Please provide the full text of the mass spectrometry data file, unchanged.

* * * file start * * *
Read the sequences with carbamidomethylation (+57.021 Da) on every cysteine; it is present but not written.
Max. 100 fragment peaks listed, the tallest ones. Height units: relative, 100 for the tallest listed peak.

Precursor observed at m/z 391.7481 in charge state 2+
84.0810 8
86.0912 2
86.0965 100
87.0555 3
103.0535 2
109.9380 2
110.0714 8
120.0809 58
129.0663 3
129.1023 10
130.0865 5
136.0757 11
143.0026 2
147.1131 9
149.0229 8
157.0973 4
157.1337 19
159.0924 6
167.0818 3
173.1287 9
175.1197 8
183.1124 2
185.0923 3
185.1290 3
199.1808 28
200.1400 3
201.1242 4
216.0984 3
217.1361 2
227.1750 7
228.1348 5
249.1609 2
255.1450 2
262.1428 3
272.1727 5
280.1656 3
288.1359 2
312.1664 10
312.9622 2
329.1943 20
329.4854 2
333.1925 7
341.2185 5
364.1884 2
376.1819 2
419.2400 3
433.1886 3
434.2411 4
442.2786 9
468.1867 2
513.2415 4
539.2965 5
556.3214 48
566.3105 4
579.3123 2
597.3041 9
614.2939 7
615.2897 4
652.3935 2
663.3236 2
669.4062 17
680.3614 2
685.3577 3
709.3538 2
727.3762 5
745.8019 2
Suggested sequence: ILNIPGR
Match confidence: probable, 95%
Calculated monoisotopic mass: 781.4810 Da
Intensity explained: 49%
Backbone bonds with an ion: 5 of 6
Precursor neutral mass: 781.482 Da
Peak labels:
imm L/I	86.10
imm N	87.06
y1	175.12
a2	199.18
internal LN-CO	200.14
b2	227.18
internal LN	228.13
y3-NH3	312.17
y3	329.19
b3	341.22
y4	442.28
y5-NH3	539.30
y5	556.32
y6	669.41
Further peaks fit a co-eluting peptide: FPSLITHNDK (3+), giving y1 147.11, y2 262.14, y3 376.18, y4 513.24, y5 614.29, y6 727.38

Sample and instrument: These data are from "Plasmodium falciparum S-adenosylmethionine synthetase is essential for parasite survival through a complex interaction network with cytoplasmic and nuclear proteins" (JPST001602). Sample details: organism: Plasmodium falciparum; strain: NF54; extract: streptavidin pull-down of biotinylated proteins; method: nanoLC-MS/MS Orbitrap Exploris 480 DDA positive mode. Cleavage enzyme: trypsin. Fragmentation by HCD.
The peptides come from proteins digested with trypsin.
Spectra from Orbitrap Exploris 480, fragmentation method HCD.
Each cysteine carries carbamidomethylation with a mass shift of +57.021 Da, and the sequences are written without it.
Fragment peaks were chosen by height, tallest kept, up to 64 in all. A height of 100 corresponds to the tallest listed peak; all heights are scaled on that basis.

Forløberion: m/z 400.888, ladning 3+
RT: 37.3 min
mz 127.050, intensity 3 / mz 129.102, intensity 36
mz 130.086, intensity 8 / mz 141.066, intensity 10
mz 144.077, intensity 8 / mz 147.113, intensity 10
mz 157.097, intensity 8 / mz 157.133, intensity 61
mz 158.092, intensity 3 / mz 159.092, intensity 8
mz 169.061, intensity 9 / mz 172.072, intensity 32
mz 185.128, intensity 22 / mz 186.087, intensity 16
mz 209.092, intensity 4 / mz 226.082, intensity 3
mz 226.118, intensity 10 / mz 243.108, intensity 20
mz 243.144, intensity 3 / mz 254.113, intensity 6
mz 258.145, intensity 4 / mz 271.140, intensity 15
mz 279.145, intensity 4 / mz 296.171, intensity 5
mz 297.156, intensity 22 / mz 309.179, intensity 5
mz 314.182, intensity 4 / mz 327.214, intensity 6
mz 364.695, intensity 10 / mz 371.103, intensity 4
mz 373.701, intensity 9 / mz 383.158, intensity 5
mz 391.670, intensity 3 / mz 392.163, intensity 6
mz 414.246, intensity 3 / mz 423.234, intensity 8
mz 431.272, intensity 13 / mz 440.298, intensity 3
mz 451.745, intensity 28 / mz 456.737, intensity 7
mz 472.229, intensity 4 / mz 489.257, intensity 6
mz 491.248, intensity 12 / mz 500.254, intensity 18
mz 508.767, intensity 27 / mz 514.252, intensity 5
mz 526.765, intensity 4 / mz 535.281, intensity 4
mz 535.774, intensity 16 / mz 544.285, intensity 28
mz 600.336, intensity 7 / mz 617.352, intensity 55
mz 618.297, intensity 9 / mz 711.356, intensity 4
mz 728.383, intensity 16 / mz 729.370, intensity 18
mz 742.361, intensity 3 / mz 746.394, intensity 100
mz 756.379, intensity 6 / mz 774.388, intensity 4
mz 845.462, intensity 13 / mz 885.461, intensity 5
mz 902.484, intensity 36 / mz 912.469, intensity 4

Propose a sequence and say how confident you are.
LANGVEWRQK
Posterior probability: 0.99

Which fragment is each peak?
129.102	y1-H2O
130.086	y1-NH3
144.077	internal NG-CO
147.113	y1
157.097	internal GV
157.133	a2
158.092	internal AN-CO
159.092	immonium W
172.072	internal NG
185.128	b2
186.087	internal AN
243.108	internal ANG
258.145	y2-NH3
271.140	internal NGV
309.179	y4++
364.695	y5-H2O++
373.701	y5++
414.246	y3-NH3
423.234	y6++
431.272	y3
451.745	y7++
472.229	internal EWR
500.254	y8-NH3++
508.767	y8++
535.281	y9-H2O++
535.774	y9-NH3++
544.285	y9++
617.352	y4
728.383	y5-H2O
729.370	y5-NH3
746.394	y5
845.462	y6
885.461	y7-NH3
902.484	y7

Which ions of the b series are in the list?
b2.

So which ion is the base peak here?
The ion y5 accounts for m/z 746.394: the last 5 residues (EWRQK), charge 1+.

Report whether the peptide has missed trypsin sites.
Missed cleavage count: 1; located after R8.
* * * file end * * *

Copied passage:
Read the sequences with carbamidomethylation (+57.021 Da) on every cysteine; it is present but not written.
Max. 100 fragment peaks listed, the tallest ones. Height units: relative, 100 for the tallest listed peak.

Precursor observed at m/z 391.7481 in charge state 2+
84.0810 8
86.0912 2
86.0965 100
87.0555 3
103.0535 2
109.9380 2
110.0714 8
120.0809 58
129.0663 3
129.1023 10
130.0865 5
136.0757 11
143.0026 2
147.1131 9
149.0229 8
157.0973 4
157.1337 19
159.0924 6
167.0818 3
173.1287 9
175.1197 8
183.1124 2
185.0923 3
185.1290 3
199.1808 28
200.1400 3
201.1242 4
216.0984 3
217.1361 2
227.1750 7
228.1348 5
249.1609 2
255.1450 2
262.1428 3
272.1727 5
280.1656 3
288.1359 2
312.1664 10
312.9622 2
329.1943 20
329.4854 2
333.1925 7
341.2185 5
364.1884 2
376.1819 2
419.2400 3
433.1886 3
434.2411 4
442.2786 9
468.1867 2
513.2415 4
539.2965 5
556.3214 48
566.3105 4
579.3123 2
597.3041 9
614.2939 7
615.2897 4
652.3935 2
663.3236 2
669.4062 17
680.3614 2
685.3577 3
709.3538 2
727.3762 5
745.8019 2
Suggested sequence: ILNIPGR
Match confidence: probable, 95%
Calculated monoisotopic mass: 781.4810 Da
Intensity explained: 49%
Backbone bonds with an ion: 5 of 6
Precursor neutral mass: 781.482 Da
Peak labels:
imm L/I	86.10
imm N	87.06
y1	175.12
a2	199.18
internal LN-CO	200.14
b2	227.18
internal LN	228.13
y3-NH3	312.17
y3	329.19
b3	341.22
y4	442.28
y5-NH3	539.30
y5	556.32
y6	669.41
Further peaks fit a co-eluting peptide: FPSLITHNDK (3+), giving y1 147.11, y2 262.14, y3 376.18, y4 513.24, y5 614.29, y6 727.38

Sample and instrument: These data are from "Plasmodium falciparum S-adenosylmethionine synthetase is essential for parasite survival through a complex interaction network with cytoplasmic and nuclear proteins" (JPST001602). Sample details: organism: Plasmodium falciparum; strain: NF54; extract: streptavidin pull-down of biotinylated proteins; method: nanoLC-MS/MS Orbitrap Exploris 480 DDA positive mode. Cleavage enzyme: trypsin. Fragmentation by HCD.
The peptides come from proteins digested with trypsin.
Spectra from Orbitrap Exploris 480, fragmentation method HCD.
Each cysteine carries carbamidomethylation with a mass shift of +57.021 Da, and the sequences are written without it.
Fragment peaks were chosen by height, tallest kept, up to 64 in all. A height of 100 corresponds to the tallest listed peak; all heights are scaled on that basis.

Forløberion: m/z 400.888, ladning 3+
RT: 37.3 min
mz 127.050, intensity 3 / mz 129.102, intensity 36
mz 130.086, intensity 8 / mz 141.066, intensity 10
mz 144.077, intensity 8 / mz 147.113, intensity 10
mz 157.097, intensity 8 / mz 157.133, intensity 61
mz 158.092, intensity 3 / mz 159.092, intensity 8
mz 169.061, intensity 9 / mz 172.072, intensity 32
mz 185.128, intensity 22 / mz 186.087, intensity 16
mz 209.092, intensity 4 / mz 226.082, intensity 3
mz 226.118, intensity 10 / mz 243.108, intensity 20
mz 243.144, intensity 3 / mz 254.113, intensity 6
mz 258.145, intensity 4 / mz 271.140, intensity 15
mz 279.145, intensity 4 / mz 296.171, intensity 5
mz 297.156, intensity 22 / mz 309.179, intensity 5
mz 314.182, intensity 4 / mz 327.214, intensity 6
mz 364.695, intensity 10 / mz 371.103, intensity 4
mz 373.701, intensity 9 / mz 383.158, intensity 5
mz 391.670, intensity 3 / mz 392.163, intensity 6
mz 414.246, intensity 3 / mz 423.234, intensity 8
mz 431.272, intensity 13 / mz 440.298, intensity 3
mz 451.745, intensity 28 / mz 456.737, intensity 7
mz 472.229, intensity 4 / mz 489.257, intensity 6
mz 491.248, intensity 12 / mz 500.254, intensity 18
mz 508.767, intensity 27 / mz 514.252, intensity 5
mz 526.765, intensity 4 / mz 535.281, intensity 4
mz 535.774, intensity 16 / mz 544.285, intensity 28
mz 600.336, intensity 7 / mz 617.352, intensity 55
mz 618.297, intensity 9 / mz 711.356, intensity 4
mz 728.383, intensity 16 / mz 729.370, intensity 18
mz 742.361, intensity 3 / mz 746.394, intensity 100
mz 756.379, intensity 6 / mz 774.388, intensity 4
mz 845.462, intensity 13 / mz 885.461, intensity 5
mz 902.484, intensity 36 / mz 912.469, intensity 4

Propose a sequence and say how confident you are.
LANGVEWRQK
Posterior probability: 0.99

Which fragment is each peak?
129.102	y1-H2O
130.086	y1-NH3
144.077	internal NG-CO
147.113	y1
157.097	internal GV
157.133	a2
158.092	internal AN-CO
159.092	immonium W
172.072	internal NG
185.128	b2
186.087	internal AN
243.108	internal ANG
258.145	y2-NH3
271.140	internal NGV
309.179	y4++
364.695	y5-H2O++
373.701	y5++
414.246	y3-NH3
423.234	y6++
431.272	y3
451.745	y7++
472.229	internal EWR
500.254	y8-NH3++
508.767	y8++
535.281	y9-H2O++
535.774	y9-NH3++
544.285	y9++
617.352	y4
728.383	y5-H2O
729.370	y5-NH3
746.394	y5
845.462	y6
885.461	y7-NH3
902.484	y7

Which ions of the b series are in the list?
b2.

So which ion is the base peak here?
The ion y5 accounts for m/z 746.394: the last 5 residues (EWRQK), charge 1+.

Report whether the peptide has missed trypsin sites.
Missed cleavage count: 1; located after R8.